August 2003 — I write this in the Birmingham airport, waiting several hours for a plane stalled in the Northeast by inclement weather. Outside, the North Alabama skies also are dark and stormy, lightning flashing, peals of thunder reverberating across the heavens. But no thunderstorm can dampen the joy I feel following a full weekend with Disciples Fellowship in this city of rolling hills, luxuriant foliage and stately tree-lined streets.
Like Barnabas at ancient Antioch, I have witnessed the grace of God and I am glad (Acts 11:23). This new community of believers began only months ago as a friendly spinoff from a large established church in Birmingham and has at its core a cadre of disciples committed to Jesus Christ, to one another and to sharing Christ’s love and redemption to the broad range of hurting needy persons around them.
Saturday afternoon, I presented three lessons on the spiritual gift of prophecy and preached Sunday morning on Jesus our representative. But I received far more than I gave. Meeting in an upper room (as it happens), these 100 or so believers shared a joyful time of worship that combined contemporary and liturgical elements. The church varies its ways of celebrating the Lord’s Supper (Eucharist), sometimes using ancient liturgy, sometimes employing informality that emphasizes community. Today was time for the latter. Two tables were set with bread and fruit of the vine, around which people gathered in groups of 10-12 circling each table. There, standing, we clasped hands during thanksgiving for Christ’s body and blood, then shared the Supper together. Throughout the room, others were exchanging holy hugs and verbal expressions of Christian love. The scene was solemn but not funereal, celebratory but not irreverent. It was a powerfully moving experience.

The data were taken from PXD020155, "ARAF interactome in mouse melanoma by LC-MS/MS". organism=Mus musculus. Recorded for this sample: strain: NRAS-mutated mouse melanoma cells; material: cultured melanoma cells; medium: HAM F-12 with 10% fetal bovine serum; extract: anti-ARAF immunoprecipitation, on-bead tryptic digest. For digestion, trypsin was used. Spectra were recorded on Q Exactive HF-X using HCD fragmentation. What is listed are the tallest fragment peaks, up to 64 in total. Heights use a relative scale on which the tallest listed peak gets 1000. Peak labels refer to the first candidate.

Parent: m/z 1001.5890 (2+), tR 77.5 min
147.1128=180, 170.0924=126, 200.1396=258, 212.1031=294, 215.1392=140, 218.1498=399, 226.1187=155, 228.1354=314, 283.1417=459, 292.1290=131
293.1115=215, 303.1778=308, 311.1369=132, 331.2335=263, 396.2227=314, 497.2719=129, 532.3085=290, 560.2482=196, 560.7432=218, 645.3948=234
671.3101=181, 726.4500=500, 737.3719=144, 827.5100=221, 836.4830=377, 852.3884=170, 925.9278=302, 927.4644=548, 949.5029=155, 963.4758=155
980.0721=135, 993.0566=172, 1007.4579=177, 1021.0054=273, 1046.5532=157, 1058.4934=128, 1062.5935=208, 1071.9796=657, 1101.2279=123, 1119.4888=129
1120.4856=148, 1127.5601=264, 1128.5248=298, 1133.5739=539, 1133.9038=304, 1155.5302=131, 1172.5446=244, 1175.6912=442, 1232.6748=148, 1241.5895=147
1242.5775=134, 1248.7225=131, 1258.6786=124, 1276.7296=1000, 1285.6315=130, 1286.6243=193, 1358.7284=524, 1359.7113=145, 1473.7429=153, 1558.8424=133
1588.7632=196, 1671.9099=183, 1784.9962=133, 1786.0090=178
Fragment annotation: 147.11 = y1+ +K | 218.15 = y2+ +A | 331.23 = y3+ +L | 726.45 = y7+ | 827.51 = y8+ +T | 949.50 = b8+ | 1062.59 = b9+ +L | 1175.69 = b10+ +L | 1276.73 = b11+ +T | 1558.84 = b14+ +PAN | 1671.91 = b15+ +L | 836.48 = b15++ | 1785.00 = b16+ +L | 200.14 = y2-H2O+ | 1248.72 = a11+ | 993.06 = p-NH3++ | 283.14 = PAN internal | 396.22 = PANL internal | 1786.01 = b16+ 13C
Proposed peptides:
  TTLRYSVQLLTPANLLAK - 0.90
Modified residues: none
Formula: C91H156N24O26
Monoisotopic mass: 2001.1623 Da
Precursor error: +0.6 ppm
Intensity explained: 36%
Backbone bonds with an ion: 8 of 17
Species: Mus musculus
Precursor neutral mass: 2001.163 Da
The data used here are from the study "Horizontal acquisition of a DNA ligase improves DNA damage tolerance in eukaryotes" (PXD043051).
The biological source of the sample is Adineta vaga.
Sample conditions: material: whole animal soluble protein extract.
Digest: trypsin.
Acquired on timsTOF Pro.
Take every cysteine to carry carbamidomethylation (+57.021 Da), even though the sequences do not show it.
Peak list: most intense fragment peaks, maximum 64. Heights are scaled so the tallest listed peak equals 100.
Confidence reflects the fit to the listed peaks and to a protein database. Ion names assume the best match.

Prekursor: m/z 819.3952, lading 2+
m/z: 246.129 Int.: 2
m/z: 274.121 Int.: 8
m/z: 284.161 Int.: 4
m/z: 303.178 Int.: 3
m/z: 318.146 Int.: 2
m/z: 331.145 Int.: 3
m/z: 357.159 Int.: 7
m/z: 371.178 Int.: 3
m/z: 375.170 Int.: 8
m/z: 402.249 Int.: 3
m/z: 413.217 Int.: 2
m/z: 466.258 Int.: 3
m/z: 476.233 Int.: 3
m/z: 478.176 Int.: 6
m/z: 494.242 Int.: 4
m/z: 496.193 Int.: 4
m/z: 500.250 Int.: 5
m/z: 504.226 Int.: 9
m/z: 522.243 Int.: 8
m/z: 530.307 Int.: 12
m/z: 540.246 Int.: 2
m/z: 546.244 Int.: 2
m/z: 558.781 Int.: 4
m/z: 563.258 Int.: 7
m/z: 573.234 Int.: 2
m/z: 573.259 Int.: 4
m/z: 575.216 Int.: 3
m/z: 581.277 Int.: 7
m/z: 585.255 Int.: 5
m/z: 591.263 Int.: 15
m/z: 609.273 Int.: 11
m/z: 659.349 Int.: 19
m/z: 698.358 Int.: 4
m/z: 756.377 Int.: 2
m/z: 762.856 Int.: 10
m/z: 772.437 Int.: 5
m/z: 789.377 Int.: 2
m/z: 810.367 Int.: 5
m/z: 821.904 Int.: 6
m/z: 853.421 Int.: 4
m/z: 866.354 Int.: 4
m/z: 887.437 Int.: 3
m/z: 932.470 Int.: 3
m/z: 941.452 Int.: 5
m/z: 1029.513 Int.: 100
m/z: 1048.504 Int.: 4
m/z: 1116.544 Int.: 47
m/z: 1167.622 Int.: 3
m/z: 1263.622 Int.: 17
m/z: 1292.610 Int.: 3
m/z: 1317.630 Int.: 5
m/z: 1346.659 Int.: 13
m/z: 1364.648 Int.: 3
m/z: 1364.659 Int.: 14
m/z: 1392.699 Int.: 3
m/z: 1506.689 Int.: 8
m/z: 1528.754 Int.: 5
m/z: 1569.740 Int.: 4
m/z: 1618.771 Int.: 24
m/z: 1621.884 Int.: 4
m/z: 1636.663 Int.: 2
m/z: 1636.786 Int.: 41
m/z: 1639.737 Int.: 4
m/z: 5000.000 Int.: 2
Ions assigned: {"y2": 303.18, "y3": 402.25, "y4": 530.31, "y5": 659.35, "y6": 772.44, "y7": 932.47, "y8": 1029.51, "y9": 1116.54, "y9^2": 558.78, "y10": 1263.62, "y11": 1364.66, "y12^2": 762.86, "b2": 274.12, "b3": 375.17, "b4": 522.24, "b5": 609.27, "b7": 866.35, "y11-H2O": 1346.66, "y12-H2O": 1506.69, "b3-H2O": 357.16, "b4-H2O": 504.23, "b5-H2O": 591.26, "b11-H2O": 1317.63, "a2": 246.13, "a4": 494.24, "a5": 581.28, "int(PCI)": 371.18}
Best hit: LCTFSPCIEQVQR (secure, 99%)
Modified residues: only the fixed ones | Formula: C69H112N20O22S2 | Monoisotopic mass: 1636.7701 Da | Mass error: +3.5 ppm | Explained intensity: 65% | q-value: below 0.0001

The church’s preaching minister (every member is a “minister” they emphasize) is Greg Newton, who with his wife spent several years as missionaries in Tanzania, Africa. My only regret after the weekend was that Houston, Texas and Birmingham, Ala. are so many miles apart that I cannot visit often!